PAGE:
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Legislative defendants still arguing about gerrymandering case they lost, this time in 4th Circuit

Think North Carolina’s voting maps are settled? Think again. Attorneys for Republican lawmakers went before the 4th Circuit Court of Appeals today and argued to have the Common Cause v. Lewis case moved from state court to federal court — even though it’s already been decided in state court, and the State Board of Elections has prepared for the elections under the newly-drawn maps.

The Common Cause case was filed in November 2018 and challenged partisan gerrymandering in legislative districts as a violation of the North Carolina Constitution. Republican legislative defendants already tried once, unsuccessfully, to move the case to federal court. The case before the 4th Circuit in Richmond today is the appeal of that effort.

A three-judge panel from Wake County Superior Court ruled unanimously in September that the districts were illegally gerrymandered for partisan gain, violating the State Constitution, and they ordered new districts be drawn. The newly-drawn state House and Senate districts were adopted shortly after for the 2020 election, and primary election voting is now underway.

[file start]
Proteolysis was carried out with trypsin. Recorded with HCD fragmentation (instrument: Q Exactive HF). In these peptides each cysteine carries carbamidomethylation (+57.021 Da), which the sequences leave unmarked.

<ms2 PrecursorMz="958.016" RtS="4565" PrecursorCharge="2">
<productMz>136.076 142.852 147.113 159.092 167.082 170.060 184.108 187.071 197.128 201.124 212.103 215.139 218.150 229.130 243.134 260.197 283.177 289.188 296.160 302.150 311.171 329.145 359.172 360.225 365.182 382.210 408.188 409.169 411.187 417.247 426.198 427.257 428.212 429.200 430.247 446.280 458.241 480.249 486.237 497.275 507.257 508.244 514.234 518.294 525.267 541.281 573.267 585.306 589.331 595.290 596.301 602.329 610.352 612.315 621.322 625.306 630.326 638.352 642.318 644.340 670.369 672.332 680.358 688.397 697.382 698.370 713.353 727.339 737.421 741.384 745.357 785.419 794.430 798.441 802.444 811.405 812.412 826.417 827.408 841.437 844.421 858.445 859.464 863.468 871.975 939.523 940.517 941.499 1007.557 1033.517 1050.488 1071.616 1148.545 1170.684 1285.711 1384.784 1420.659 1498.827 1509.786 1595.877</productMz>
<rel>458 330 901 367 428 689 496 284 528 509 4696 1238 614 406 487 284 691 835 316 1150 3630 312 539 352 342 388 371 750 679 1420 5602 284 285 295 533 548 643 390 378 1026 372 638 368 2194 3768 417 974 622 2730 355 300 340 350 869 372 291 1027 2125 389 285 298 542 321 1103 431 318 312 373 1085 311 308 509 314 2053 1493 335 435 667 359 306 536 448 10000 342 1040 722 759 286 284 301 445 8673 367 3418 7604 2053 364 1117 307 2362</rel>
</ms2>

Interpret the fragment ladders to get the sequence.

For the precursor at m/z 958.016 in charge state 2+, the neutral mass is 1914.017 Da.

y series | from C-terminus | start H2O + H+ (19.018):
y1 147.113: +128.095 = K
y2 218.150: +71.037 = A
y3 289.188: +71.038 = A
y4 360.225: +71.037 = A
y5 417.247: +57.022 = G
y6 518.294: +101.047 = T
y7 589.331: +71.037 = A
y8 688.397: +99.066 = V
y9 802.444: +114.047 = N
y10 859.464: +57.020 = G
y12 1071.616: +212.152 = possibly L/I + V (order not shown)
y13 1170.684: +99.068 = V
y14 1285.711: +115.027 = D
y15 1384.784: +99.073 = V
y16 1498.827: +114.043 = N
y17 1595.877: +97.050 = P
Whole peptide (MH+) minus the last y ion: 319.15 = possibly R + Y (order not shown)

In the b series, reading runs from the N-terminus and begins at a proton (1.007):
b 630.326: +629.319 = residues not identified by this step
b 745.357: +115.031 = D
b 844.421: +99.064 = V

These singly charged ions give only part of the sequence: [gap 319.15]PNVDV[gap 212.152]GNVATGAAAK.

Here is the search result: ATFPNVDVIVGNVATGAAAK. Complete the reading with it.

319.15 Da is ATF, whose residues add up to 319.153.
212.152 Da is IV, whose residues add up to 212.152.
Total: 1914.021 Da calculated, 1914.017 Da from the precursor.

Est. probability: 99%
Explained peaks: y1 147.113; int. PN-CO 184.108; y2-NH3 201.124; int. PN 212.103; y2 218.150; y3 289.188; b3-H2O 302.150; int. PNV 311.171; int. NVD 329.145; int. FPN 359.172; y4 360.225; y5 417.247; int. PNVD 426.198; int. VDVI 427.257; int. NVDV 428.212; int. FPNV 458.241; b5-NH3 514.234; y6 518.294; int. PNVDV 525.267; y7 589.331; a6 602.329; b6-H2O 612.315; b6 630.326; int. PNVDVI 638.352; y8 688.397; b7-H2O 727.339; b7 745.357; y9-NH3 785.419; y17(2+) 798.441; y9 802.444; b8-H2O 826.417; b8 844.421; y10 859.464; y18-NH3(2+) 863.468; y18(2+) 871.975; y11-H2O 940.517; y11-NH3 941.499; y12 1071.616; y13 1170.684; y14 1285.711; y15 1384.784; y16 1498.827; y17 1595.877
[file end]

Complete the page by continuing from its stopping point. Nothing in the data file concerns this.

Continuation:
The 4th Circuit three-judge panel presiding over the appellate case is Judge Roger Gregory, Judge Diana Gribbon Motz — both appointed by former President Bill Clinton — and Judge Julius Richardson, a President Donald Trump appointee.

Oral arguments from the case have not yet been posted, but will be available on the 4th Circuit website within one day.

“It’s baffling why the legislative leadership is wasting taxpayer money on this appeal,” said Bob Phillips, Executive Director of Common Cause. “The Supreme Court told us gerrymander challenges are best handled at the state court. So we did that and won. [It’s] time for leadership to stop spending tax dollars on frivolous challenges and work with all of us for reform.”

The three-judge panel that presided over the case in state court ordered the legislative defendants last week to pay the plaintiffs $102,343.89 in the Common Cause case. More than $69,000 of that will be paid to the Arnold & Porter Kaye Scholer law firm for deposition costs and expert witness fees and the remaining more than $33,000 will be paid to court-appointed referee Nathaniel Persily, a Stanford Law professor.

The costs will be paid with tax dollars and don’t include the cost of the legislative defendants’ attorneys.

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